Artificial Intelligence

Cybersecurity Map Artificial Intelligence 08:26


  1. Organizations need to include their AI models and AI driven automation and decision making in their risk assessment.
  2. Build an understanding of where adapting AAI driven threats will challenge current postures and where to focus limited resources.
  3. Include testing and assessment of robustness of AI models in decision making.
  4. Government, business and education systems need to ensure that they have and develop the requisite skills base and talent pipeline.

State of the art

The terms machine learning and Artificial Intelligence (AI) cover a broad field originating from statistics and operations research. At its core, AI is a method for predicting outcomes from sets of data. It does this by creating models that automatically infer patterns in the data and use those patterns to make decisions. AI is quickly becoming a critical technology for the digital society and industry. We increasingly depend on AI’s ability to learn from past experiences, to reason, to discover meaning, or classify complex data to make critical decisions, and to automate processes and decision making.

AI pervasiveness gives rise to «Adversarial Artificial intelligence (AAI)» where attackers (A) exploit AI to craft attacks to compromise AI models in use, and (B) use AI to scale and automate elements of attacks that previously were simply impossible (DeepFakes) or relied heavily on manual processes.

AAI causes machine learning models to misinterpret inputs and behave in a way that’s favourable to the attacker. To compromise a models’ behaviour, attackers create «adversarial examples / data» that often resemble normal inputs, but instead break the model’s performance. AI models then mis-classify adversarial examples to output incorrect answers with high confidence.


Cheap computational power and abundance of collected data have allowed modellers and attackers to develop increasingly complex AI models at low cost. As the accuracy and complexity of AI models continued to grow, many behaviours they capture defy any comprehensive human understanding. Most of these AI models have become black boxes. If an attacker can determine a particular behaviour in an AI model that is unknown to its developers, they can exploit that behaviour for potential gain.

Several AI models, including state-of-the-art neural networks, are vulnerable to adversarial examples. That is, these models misclassify examples that are only slightly different (imperceptibly different for humans) from correctly classified examples.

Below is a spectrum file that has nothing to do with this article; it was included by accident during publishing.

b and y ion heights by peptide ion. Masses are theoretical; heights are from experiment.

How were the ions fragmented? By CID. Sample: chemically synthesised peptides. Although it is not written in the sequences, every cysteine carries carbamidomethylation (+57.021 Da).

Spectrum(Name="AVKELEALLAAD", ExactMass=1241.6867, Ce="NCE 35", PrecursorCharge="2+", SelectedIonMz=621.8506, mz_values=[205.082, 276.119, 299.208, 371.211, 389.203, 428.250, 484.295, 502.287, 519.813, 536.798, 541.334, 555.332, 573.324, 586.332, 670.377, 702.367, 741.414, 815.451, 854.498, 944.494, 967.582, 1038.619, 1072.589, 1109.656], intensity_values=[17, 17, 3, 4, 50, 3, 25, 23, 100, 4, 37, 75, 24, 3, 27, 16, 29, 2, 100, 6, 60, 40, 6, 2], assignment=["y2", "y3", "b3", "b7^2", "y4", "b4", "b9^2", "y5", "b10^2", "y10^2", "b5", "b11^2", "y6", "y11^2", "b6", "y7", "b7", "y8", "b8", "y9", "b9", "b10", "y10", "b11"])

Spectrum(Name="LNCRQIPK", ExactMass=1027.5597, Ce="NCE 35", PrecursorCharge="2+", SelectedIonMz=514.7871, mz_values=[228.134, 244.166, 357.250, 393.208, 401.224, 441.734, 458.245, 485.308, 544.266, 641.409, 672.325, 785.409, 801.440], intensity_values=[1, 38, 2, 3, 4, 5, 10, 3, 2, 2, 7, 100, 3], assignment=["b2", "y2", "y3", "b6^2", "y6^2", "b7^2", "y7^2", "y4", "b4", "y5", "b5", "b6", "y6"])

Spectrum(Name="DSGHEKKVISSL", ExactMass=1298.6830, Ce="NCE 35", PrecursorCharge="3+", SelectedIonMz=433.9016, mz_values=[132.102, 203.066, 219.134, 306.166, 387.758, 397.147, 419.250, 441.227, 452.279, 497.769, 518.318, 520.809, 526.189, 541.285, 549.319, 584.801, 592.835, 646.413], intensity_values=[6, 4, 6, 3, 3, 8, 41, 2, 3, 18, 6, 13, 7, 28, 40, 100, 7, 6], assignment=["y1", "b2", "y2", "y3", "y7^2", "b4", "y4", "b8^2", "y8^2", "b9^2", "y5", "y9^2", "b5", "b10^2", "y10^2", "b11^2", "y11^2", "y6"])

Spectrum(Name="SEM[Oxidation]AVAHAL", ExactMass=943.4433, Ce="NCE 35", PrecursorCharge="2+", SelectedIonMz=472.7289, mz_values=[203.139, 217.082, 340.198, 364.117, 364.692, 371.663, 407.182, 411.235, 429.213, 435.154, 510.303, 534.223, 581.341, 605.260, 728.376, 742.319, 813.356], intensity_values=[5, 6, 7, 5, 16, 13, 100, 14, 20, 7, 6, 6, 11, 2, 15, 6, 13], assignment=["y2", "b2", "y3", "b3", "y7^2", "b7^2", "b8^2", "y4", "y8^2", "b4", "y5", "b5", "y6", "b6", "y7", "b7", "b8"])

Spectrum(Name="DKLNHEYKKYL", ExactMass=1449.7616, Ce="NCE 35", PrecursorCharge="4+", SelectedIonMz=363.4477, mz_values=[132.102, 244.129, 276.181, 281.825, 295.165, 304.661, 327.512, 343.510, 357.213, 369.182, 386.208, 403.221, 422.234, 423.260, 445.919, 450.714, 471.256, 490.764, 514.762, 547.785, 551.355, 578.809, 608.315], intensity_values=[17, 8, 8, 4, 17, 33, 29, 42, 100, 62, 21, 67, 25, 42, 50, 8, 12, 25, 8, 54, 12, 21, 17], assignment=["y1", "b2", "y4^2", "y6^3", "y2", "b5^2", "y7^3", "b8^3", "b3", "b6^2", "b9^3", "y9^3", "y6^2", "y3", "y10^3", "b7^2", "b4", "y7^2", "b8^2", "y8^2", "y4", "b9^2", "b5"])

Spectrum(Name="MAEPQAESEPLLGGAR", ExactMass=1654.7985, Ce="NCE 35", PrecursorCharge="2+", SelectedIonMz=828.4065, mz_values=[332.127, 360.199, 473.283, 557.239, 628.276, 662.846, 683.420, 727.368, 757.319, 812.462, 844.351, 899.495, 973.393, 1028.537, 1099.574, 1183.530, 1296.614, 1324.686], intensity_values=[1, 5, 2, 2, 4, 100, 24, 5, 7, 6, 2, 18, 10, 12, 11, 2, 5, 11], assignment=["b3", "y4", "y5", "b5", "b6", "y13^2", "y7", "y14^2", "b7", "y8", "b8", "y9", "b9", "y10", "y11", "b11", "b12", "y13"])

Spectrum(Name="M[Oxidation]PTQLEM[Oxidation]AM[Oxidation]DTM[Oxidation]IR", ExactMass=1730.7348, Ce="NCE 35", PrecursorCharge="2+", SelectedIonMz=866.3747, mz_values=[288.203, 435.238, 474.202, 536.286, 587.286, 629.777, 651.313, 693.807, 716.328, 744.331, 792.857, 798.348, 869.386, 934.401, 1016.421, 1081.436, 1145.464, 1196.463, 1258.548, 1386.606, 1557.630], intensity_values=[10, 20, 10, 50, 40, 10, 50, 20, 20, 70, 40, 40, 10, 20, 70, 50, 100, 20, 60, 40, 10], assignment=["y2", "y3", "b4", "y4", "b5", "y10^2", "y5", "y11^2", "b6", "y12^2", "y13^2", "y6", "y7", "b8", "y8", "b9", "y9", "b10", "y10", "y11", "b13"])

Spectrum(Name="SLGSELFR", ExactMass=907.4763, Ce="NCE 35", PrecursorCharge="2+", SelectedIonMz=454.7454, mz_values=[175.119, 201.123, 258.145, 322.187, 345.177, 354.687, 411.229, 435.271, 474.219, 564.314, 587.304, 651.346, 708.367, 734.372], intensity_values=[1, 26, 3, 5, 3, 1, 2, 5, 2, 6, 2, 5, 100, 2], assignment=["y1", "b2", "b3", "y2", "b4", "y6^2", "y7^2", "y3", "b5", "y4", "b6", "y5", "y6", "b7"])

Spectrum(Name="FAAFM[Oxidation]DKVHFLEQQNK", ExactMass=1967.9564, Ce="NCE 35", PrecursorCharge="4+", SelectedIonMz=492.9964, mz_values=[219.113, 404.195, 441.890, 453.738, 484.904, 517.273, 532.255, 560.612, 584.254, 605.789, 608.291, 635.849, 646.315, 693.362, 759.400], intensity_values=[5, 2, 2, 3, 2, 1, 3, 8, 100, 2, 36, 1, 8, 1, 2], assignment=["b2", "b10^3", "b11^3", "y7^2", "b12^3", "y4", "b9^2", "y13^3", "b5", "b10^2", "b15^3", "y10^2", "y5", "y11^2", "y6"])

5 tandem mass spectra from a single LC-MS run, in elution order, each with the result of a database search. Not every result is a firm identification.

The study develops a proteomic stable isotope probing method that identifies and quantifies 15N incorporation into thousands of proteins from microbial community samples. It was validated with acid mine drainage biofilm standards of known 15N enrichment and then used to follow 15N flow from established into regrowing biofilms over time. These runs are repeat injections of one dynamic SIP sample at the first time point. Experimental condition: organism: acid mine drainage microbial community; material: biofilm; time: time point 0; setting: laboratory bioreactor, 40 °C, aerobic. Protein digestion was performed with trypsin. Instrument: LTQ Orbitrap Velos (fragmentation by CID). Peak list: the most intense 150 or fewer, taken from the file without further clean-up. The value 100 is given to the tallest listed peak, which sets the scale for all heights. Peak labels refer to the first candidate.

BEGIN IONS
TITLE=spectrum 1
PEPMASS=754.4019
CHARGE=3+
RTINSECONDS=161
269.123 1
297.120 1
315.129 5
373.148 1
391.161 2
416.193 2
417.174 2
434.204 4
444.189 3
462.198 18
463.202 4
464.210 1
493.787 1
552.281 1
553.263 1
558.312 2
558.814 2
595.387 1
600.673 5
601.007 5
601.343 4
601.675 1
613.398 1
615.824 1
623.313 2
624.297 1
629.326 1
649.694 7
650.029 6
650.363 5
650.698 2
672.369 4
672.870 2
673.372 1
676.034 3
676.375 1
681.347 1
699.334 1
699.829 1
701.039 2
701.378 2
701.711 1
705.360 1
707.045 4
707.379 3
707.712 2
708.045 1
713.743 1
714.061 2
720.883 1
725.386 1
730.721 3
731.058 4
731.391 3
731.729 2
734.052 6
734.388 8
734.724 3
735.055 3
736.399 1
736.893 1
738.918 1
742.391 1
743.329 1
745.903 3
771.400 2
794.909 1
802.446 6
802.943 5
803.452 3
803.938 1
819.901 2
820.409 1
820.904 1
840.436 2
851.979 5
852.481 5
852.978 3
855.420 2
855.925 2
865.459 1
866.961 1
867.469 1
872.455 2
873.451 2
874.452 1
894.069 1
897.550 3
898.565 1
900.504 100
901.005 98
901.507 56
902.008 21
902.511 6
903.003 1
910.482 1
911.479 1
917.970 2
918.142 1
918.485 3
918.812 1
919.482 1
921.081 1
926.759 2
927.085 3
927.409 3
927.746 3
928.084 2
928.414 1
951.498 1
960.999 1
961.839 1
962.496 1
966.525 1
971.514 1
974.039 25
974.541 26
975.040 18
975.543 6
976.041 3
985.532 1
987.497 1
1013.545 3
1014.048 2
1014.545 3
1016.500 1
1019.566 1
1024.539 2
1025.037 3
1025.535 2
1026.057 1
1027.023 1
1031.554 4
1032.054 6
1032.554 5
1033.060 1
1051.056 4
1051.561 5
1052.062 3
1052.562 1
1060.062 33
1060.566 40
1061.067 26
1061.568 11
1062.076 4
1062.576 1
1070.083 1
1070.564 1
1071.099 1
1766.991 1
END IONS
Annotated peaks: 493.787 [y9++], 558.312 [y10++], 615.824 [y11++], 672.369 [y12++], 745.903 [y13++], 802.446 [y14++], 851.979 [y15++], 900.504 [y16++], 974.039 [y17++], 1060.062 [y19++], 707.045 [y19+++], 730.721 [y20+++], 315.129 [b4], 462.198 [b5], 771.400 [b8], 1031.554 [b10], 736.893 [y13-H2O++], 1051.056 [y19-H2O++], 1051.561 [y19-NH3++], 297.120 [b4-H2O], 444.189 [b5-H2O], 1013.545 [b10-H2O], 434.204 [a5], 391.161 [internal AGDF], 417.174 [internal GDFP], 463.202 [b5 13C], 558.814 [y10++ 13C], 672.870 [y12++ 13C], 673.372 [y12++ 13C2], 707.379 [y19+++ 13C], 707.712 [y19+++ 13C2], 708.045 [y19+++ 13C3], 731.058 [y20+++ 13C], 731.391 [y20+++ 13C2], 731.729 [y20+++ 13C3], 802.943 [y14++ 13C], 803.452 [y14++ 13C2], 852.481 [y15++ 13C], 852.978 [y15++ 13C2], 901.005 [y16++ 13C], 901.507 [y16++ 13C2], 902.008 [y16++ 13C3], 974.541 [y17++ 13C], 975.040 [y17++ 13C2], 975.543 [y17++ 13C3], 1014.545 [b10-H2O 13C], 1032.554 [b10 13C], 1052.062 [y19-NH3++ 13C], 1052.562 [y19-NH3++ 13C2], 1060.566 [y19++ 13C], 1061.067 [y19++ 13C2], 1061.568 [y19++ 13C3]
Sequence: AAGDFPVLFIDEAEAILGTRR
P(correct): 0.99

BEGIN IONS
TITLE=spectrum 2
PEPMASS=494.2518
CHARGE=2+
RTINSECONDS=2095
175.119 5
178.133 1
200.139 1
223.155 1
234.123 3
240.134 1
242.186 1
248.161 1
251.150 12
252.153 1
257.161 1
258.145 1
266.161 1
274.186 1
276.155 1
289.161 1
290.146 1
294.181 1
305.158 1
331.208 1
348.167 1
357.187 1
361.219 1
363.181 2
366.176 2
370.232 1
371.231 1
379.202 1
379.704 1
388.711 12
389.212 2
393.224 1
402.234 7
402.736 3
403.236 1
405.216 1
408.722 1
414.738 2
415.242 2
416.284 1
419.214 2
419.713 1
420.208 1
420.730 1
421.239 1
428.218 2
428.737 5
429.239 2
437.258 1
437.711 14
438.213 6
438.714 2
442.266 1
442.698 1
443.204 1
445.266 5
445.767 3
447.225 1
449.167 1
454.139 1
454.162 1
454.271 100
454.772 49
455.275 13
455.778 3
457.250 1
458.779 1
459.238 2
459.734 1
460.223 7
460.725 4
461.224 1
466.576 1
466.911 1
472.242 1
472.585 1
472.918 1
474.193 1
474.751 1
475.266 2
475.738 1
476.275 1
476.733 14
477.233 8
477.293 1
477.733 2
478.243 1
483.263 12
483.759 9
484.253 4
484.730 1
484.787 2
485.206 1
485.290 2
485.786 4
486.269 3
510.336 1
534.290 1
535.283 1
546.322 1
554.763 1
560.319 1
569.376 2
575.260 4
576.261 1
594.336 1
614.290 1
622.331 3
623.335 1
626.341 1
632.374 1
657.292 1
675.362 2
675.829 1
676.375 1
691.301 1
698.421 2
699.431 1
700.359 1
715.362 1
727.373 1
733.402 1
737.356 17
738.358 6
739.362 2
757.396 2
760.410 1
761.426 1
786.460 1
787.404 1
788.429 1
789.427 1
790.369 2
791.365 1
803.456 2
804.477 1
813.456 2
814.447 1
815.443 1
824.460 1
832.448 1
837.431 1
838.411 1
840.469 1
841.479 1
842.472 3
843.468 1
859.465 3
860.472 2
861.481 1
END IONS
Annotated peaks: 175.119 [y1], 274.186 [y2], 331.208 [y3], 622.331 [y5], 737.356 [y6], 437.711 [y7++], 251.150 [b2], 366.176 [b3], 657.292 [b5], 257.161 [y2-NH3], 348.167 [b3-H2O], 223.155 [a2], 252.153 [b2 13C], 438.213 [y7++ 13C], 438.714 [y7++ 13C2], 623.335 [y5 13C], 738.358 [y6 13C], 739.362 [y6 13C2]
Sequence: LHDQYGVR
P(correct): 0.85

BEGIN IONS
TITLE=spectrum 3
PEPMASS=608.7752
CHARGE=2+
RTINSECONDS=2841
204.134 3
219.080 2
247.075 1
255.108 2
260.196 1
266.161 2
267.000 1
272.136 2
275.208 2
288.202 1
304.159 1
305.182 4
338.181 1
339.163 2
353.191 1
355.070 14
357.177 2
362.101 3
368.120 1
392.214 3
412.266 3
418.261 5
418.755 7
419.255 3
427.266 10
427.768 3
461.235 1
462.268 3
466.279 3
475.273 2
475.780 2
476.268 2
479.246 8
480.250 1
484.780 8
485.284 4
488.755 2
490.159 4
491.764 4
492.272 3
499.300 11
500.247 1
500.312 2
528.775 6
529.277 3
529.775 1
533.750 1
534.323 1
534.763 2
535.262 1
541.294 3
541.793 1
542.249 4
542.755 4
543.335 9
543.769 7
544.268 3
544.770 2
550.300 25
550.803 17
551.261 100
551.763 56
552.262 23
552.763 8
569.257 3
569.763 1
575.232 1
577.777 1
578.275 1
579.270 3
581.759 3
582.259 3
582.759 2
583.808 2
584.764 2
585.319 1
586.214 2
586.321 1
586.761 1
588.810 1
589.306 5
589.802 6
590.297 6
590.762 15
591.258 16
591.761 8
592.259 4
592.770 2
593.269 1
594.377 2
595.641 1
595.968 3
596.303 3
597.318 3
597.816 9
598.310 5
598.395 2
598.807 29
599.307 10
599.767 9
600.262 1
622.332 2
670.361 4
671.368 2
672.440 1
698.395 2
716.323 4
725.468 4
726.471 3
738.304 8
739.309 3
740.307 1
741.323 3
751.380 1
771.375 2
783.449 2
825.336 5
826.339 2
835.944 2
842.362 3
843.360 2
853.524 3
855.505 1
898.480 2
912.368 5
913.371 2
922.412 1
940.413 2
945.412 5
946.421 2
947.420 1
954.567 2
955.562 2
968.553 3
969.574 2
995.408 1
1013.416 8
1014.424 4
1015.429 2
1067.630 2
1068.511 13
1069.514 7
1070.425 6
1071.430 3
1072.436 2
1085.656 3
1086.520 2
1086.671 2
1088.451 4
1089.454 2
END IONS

The vulnerability to AAI becomes one of the major risks for applying AI in safety or security critical environments. Attacks against core technologies like computer vision, optical character recognition (OCS), natural language processing (NLP), voice and video (DeepFakes), and malware detection have already been demonstrated.

AAI threat examples include:

  1. Face-swapping in videos using machine-learning algorithms. Deep-fake services are already offered online for a few dollars.
  2. Image recognition/classification in the autonomous driving domain, e.g. mis-interpretation of street signs or obstacles.
  3. Manipulation of text recognition in automated document or payment processing service lines.
  4. Ability to learn and industrialize bypassing of AI driven fraud detection and control mechanisms.
  5. Malicious biasing of AI models to favour or miscredit certain groups.

Need for action

AAI targets areas of the attack surface we never previously secured, the AI models themselves. Organizations need to include their AI models and AI driven automation and decision making in their risk assessment. Defending against AAI encompasses proactive and reactive strategies. Proactive strategies make AI models more robust against adversarial examples while reactive strategies aim to detect adversarial examples when the AI model is in use.

We need to appreciate and develop an understanding of this new and evolving threat environment and increasingly challenge processes driven by automated AI decision making


Explaining and Harnessing Adversarial Examples  

What is adversarial artificial intelligence and why does it matter?

Deepfakes web β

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